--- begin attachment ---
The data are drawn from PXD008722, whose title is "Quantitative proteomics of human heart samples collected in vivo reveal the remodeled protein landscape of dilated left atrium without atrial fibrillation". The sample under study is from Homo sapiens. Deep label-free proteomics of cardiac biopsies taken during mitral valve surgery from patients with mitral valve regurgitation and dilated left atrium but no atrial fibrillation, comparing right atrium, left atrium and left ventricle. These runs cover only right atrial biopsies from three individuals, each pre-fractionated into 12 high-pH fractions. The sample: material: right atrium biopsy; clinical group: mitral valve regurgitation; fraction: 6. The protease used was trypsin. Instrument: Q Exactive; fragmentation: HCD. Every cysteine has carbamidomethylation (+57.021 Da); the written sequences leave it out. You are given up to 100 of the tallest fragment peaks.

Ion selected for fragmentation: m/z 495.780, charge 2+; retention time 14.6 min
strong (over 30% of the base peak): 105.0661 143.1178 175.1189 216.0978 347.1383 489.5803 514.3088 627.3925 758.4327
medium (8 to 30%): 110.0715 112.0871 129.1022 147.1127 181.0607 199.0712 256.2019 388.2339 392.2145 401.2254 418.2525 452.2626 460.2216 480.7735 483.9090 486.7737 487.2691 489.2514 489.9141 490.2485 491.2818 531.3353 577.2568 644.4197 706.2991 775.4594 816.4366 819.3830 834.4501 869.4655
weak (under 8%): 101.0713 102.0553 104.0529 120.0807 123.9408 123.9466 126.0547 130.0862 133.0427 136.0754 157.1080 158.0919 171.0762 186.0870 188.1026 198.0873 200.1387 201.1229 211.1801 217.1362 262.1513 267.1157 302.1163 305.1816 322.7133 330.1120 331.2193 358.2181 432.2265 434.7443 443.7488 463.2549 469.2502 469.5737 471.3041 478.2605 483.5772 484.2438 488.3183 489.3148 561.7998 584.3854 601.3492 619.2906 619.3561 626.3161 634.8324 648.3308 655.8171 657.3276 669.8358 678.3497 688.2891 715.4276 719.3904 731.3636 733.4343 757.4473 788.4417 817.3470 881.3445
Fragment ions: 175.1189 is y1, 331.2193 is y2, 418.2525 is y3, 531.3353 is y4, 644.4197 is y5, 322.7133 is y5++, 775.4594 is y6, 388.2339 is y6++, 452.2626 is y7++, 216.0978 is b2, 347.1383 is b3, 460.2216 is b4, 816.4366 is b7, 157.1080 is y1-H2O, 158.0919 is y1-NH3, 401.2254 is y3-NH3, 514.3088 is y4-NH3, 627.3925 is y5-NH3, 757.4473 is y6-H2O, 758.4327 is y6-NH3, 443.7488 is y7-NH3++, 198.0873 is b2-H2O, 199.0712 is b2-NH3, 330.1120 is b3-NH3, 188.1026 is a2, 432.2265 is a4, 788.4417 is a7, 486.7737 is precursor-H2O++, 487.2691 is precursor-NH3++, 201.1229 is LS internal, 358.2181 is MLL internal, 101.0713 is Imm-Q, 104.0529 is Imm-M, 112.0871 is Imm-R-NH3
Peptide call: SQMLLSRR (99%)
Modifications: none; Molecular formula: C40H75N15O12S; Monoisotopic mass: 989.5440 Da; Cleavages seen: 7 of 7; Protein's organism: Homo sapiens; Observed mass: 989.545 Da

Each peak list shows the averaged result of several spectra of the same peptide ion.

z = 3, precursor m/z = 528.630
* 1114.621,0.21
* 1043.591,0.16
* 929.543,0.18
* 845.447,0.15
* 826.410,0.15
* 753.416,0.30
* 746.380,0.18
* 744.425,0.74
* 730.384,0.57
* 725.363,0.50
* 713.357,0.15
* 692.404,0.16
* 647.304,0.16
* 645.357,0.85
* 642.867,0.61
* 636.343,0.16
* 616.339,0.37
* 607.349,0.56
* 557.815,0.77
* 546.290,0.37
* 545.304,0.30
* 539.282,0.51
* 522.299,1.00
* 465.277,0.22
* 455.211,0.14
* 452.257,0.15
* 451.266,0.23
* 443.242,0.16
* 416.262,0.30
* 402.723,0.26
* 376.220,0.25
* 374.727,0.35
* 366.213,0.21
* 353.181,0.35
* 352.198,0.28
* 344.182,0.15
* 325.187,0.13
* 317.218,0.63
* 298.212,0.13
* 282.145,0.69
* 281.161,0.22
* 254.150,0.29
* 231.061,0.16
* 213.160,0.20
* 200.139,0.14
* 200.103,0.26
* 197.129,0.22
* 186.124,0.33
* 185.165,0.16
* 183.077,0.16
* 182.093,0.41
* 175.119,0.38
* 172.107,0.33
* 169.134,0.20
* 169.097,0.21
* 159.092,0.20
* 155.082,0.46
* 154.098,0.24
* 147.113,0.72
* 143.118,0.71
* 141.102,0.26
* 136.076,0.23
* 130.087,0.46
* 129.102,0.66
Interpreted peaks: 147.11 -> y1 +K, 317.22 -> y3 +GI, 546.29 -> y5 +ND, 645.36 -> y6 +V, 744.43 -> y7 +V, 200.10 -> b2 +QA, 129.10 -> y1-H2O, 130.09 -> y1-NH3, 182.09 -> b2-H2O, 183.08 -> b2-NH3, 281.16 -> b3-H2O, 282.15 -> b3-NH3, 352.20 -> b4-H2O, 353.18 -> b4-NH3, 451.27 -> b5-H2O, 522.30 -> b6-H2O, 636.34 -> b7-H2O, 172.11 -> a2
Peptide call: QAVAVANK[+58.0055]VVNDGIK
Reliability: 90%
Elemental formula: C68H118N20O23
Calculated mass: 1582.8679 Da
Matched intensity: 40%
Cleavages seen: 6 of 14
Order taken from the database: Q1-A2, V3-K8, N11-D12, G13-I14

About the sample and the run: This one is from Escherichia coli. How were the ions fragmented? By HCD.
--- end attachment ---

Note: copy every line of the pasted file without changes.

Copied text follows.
The data are drawn from PXD008722, whose title is "Quantitative proteomics of human heart samples collected in vivo reveal the remodeled protein landscape of dilated left atrium without atrial fibrillation". The sample under study is from Homo sapiens. Deep label-free proteomics of cardiac biopsies taken during mitral valve surgery from patients with mitral valve regurgitation and dilated left atrium but no atrial fibrillation, comparing right atrium, left atrium and left ventricle. These runs cover only right atrial biopsies from three individuals, each pre-fractionated into 12 high-pH fractions. The sample: material: right atrium biopsy; clinical group: mitral valve regurgitation; fraction: 6. The protease used was trypsin. Instrument: Q Exactive; fragmentation: HCD. Every cysteine has carbamidomethylation (+57.021 Da); the written sequences leave it out. You are given up to 100 of the tallest fragment peaks.

Ion selected for fragmentation: m/z 495.780, charge 2+; retention time 14.6 min
strong (over 30% of the base peak): 105.0661 143.1178 175.1189 216.0978 347.1383 489.5803 514.3088 627.3925 758.4327
medium (8 to 30%): 110.0715 112.0871 129.1022 147.1127 181.0607 199.0712 256.2019 388.2339 392.2145 401.2254 418.2525 452.2626 460.2216 480.7735 483.9090 486.7737 487.2691 489.2514 489.9141 490.2485 491.2818 531.3353 577.2568 644.4197 706.2991 775.4594 816.4366 819.3830 834.4501 869.4655
weak (under 8%): 101.0713 102.0553 104.0529 120.0807 123.9408 123.9466 126.0547 130.0862 133.0427 136.0754 157.1080 158.0919 171.0762 186.0870 188.1026 198.0873 200.1387 201.1229 211.1801 217.1362 262.1513 267.1157 302.1163 305.1816 322.7133 330.1120 331.2193 358.2181 432.2265 434.7443 443.7488 463.2549 469.2502 469.5737 471.3041 478.2605 483.5772 484.2438 488.3183 489.3148 561.7998 584.3854 601.3492 619.2906 619.3561 626.3161 634.8324 648.3308 655.8171 657.3276 669.8358 678.3497 688.2891 715.4276 719.3904 731.3636 733.4343 757.4473 788.4417 817.3470 881.3445
Fragment ions: 175.1189 is y1, 331.2193 is y2, 418.2525 is y3, 531.3353 is y4, 644.4197 is y5, 322.7133 is y5++, 775.4594 is y6, 388.2339 is y6++, 452.2626 is y7++, 216.0978 is b2, 347.1383 is b3, 460.2216 is b4, 816.4366 is b7, 157.1080 is y1-H2O, 158.0919 is y1-NH3, 401.2254 is y3-NH3, 514.3088 is y4-NH3, 627.3925 is y5-NH3, 757.4473 is y6-H2O, 758.4327 is y6-NH3, 443.7488 is y7-NH3++, 198.0873 is b2-H2O, 199.0712 is b2-NH3, 330.1120 is b3-NH3, 188.1026 is a2, 432.2265 is a4, 788.4417 is a7, 486.7737 is precursor-H2O++, 487.2691 is precursor-NH3++, 201.1229 is LS internal, 358.2181 is MLL internal, 101.0713 is Imm-Q, 104.0529 is Imm-M, 112.0871 is Imm-R-NH3
Peptide call: SQMLLSRR (99%)
Modifications: none; Molecular formula: C40H75N15O12S; Monoisotopic mass: 989.5440 Da; Cleavages seen: 7 of 7; Protein's organism: Homo sapiens; Observed mass: 989.545 Da

Each peak list shows the averaged result of several spectra of the same peptide ion.

z = 3, precursor m/z = 528.630
* 1114.621,0.21
* 1043.591,0.16
* 929.543,0.18
* 845.447,0.15
* 826.410,0.15
* 753.416,0.30
* 746.380,0.18
* 744.425,0.74
* 730.384,0.57
* 725.363,0.50
* 713.357,0.15
* 692.404,0.16
* 647.304,0.16
* 645.357,0.85
* 642.867,0.61
* 636.343,0.16
* 616.339,0.37
* 607.349,0.56
* 557.815,0.77
* 546.290,0.37
* 545.304,0.30
* 539.282,0.51
* 522.299,1.00
* 465.277,0.22
* 455.211,0.14
* 452.257,0.15
* 451.266,0.23
* 443.242,0.16
* 416.262,0.30
* 402.723,0.26
* 376.220,0.25
* 374.727,0.35
* 366.213,0.21
* 353.181,0.35
* 352.198,0.28
* 344.182,0.15
* 325.187,0.13
* 317.218,0.63
* 298.212,0.13
* 282.145,0.69
* 281.161,0.22
* 254.150,0.29
* 231.061,0.16
* 213.160,0.20
* 200.139,0.14
* 200.103,0.26
* 197.129,0.22
* 186.124,0.33
* 185.165,0.16
* 183.077,0.16
* 182.093,0.41
* 175.119,0.38
* 172.107,0.33
* 169.134,0.20
* 169.097,0.21
* 159.092,0.20
* 155.082,0.46
* 154.098,0.24
* 147.113,0.72
* 143.118,0.71
* 141.102,0.26
* 136.076,0.23
* 130.087,0.46
* 129.102,0.66
Interpreted peaks: 147.11 -> y1 +K, 317.22 -> y3 +GI, 546.29 -> y5 +ND, 645.36 -> y6 +V, 744.43 -> y7 +V, 200.10 -> b2 +QA, 129.10 -> y1-H2O, 130.09 -> y1-NH3, 182.09 -> b2-H2O, 183.08 -> b2-NH3, 281.16 -> b3-H2O, 282.15 -> b3-NH3, 352.20 -> b4-H2O, 353.18 -> b4-NH3, 451.27 -> b5-H2O, 522.30 -> b6-H2O, 636.34 -> b7-H2O, 172.11 -> a2
Peptide call: QAVAVANK[+58.0055]VVNDGIK
Reliability: 90%
Elemental formula: C68H118N20O23
Calculated mass: 1582.8679 Da
Matched intensity: 40%
Cleavages seen: 6 of 14
Order taken from the database: Q1-A2, V3-K8, N11-D12, G13-I14

About the sample and the run: This one is from Escherichia coli. How were the ions fragmented? By HCD.